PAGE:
Shanghai Disneyland has a perfect mix of thrill rides, family attractions, spectacular shows and interactive attractions that makes it feel like an extremely well-rounded park from opening day. This doesn’t usually happen until several years after a park has matured (or never in the case of EPCOT). Because Shanghai Disneyland had the developmental time (approx. 19 years) and money to do it right from opening day, you end up with a park that has evenly spread out crowds and enough to keep you busy for two days — which is usually unheard of for a brand new theme park.
How Does Shanghai Disneyland Compare to Other Disney Parks?
In terms of how I personally rank this newest gem in the Disney crown, I would say Shanghai Disneyland is my third favorite castle park — after the ever-charming Disneyland Paris and my home park of Disneyland.
I would go so far to say it is a step above the beloved Tokyo Disneyland, which in my opinion is really just an improved copy of Disney World’s Magic Kingdom — my least favorite castle park. If you lay a Tokyo Disneyland map over that of Magic Kingdom, you will see what I mean. Even the castle is an exact copy! I apologize to those die-hard Magic Kingdom lovers, I just personally don’t see the charm or any real imagination in that park other than my own childhood nostalgia (I’m from Florida, originally).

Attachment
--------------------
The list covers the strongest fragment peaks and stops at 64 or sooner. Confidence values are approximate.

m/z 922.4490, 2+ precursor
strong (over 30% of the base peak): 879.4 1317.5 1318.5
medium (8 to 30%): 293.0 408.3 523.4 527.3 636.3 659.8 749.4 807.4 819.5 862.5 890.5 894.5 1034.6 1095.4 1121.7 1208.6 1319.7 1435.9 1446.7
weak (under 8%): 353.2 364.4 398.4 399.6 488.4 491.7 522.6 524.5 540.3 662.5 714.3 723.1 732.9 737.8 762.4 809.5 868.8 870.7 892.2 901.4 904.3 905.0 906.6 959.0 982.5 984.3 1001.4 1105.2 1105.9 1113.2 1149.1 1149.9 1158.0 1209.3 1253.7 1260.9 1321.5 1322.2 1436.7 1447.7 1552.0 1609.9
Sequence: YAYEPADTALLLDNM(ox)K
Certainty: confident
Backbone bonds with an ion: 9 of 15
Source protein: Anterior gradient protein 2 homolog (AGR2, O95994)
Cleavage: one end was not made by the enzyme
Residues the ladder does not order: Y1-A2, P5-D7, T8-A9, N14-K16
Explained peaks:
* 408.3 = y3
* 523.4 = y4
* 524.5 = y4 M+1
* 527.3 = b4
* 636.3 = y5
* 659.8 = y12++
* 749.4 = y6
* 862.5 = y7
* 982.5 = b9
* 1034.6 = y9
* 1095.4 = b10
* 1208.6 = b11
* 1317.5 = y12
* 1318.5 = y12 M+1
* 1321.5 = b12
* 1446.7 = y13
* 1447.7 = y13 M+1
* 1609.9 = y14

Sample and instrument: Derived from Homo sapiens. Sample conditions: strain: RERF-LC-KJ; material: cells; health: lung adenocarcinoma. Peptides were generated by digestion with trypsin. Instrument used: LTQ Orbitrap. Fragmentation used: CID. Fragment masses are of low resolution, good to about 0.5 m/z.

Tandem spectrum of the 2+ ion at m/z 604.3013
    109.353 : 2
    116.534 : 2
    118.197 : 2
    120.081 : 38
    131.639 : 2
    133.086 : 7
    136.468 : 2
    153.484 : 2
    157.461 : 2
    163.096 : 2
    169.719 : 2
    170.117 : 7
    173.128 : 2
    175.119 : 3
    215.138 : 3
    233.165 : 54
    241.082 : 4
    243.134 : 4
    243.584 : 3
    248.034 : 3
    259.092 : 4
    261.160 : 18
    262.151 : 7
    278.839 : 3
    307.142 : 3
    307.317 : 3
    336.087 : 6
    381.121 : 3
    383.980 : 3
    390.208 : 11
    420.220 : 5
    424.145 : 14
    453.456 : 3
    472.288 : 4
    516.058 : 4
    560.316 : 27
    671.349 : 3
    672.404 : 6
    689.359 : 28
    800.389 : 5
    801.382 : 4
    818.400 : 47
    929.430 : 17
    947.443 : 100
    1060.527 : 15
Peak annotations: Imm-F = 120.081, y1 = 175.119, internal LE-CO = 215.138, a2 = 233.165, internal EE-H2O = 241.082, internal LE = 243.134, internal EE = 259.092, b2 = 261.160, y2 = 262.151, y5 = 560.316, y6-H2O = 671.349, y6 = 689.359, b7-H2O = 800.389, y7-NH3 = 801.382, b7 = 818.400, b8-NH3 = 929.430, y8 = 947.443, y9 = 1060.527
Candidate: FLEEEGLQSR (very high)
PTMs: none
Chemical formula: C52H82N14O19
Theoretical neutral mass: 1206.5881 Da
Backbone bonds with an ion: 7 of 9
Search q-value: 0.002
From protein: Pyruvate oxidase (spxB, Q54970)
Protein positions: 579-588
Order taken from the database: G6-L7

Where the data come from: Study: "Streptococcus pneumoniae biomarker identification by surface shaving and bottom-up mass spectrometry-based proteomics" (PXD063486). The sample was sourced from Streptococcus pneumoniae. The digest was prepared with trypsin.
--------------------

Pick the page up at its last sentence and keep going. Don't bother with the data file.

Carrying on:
Just for reference, I have based my theme park rankings on the following:
1. Originality — Does the park’s buildings and lands have unique construction/design and are the majority of the attractions original to the park or at least wildly different from their counterparts? (i.e. The Phantom Manor in Disneyland Paris stands apart from it’s Haunted Mansion brothers in US/Tokyo.)
2. The “Full Day” Measure — Is there enough to do in the park that you are fully satisfied for the entire day? Or, can you completely finish all of your must-dos by 3:30 PM and then have to fill time before the fireworks or parkhop? Better yet, can you spend two days in the parks and not repeat most of the attractions?
3. Charm — This is perhaps the most elusive and hard-to-define criteria for a theme park. Personally, I define charm by hidden surprises like the Dragon underneath Disneyland Paris’s castle or simply areas in the park where you feel transported and almost alone. For instance, riding Disneyland’s Mark Twain in the evening, Shanghai Disneyland’s hidden details on Mickey Ave., everything at Tokyo DisneySea, and Disneyland Paris’s Fronitertown decorated for Halloween.
4. Spontaneity — Does the park embrace spontaneity? In other words, can someone who has purchased a ticket on the day of with no knowledge of the park or prior planning have a fairly fun day at the themepark without paying extra for the opportunity? [Yes, the FastPass+ is a big reason why the Magic Kingdom resides at the bottom of my rankings.]